Pubdate: Wed, 06 Sep 2006
Source: Niagara This Week (CN ON)
Copyright: 2006 Metroland Printing, Publishing and Distributing
Author: Mike Zettel


Crime Statistics Aren't Whole Picture: Justice Minster

ST. CATHARINES - The federal Conservative government is not
overreacting in its tough law and order stance, says Justice Minister
Vic Toews. Addressing a breakfast sponsored by the St. Catharines
Chamber of Commerce last Thursday, the minister said those who point
to Canada's relatively low crime rate as proof their approach is
wrong-headed are missing the point.

While police reports may show incidents of crime down in recent years,
that is only because many victims are not making the reports in the
first place.

"Crime is not going down, the incidence of reporting is going down,"
Toews said. "When you don't report crime, when you don't keep
statistics on it, no wonder it's going down."

Toews said national statistics which show property and violent crime
rates lower than the U.S. do not represent a valid comparison because
we only use police reports, while the Americans use annual victim surveys.

Toews said he will work with MP Maxine Bernier, the minister
responsible for Statistics Canada, to see if the practice of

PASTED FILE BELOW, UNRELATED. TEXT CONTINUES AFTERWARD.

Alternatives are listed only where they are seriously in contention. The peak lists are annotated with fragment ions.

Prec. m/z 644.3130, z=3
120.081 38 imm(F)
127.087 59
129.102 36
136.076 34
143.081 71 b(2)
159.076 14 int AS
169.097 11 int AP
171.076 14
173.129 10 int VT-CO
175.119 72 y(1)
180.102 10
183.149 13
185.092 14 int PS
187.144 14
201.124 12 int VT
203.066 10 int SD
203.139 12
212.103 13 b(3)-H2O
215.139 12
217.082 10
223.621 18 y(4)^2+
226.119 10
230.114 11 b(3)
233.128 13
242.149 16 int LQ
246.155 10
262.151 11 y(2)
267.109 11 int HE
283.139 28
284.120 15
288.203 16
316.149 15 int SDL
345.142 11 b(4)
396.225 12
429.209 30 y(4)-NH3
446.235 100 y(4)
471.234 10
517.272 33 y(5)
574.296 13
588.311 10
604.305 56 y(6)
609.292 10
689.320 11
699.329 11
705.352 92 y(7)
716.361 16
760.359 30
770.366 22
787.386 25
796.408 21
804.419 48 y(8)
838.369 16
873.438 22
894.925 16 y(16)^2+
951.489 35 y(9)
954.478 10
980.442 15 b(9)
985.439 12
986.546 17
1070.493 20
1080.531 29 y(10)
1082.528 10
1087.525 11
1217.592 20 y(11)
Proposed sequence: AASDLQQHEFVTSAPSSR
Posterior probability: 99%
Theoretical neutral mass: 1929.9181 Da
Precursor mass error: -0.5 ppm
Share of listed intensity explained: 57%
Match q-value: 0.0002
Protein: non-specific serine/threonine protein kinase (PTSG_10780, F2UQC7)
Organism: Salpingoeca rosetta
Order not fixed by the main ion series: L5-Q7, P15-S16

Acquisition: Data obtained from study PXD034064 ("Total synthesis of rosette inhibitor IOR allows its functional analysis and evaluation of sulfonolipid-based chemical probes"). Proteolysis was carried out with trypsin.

collecting victim surveys can be changed from once every five years to
once a year.

The minister also repeated an announcement made earlier last week when
he pledged tougher bail conditions for gun crimes. Reverse onus, which
calls on the accused to prove he or she should be let out on bail
rather than the crown convincing the judge the accused should remain
behind bars, already exists for narcotics charges, he said. Since
tougher bail conditions have withstood constitutional challenges,
Toews said, he'd like them extended to gun charges.

He said there's a connection between guns, drugs and gangs. Guns are
the tools used by drug dealers who are part of gangs, he said, and all
three must be cracked down on if we as a society are to create
environments which are safe for our children.

"All the millions we spend on social programs, educational programs
and community programs are all for naught if we leave the gunmen on
the street," Toews said.

Since being elected into office seven months ago, the Conservatives
have made good progress on the law and order file, he said. Several
pieces of legislation have been introduced, including one which adds
minimum sentencing for gun crimes. Toews promised more legislation
would be introduced after the fall session of Parliament begins Sept.
18. He said the government will look at scrapping the faint hope
clause, which allows those who receive a life sentence for first
degree murder apply for early parole.

But tougher laws are not enough on their own and must be matched with
resources for the police who enforce them, Toews said. The 2006
federal budget set aside $161-million over two years for 1,000 more
RCMP staff and federal prosecutors, he said, as well as $37-million to
expand the RCMP's national training academy. Other initiatives include
spending $101-million to arm border guards.
- ---
MAP posted-by: Derek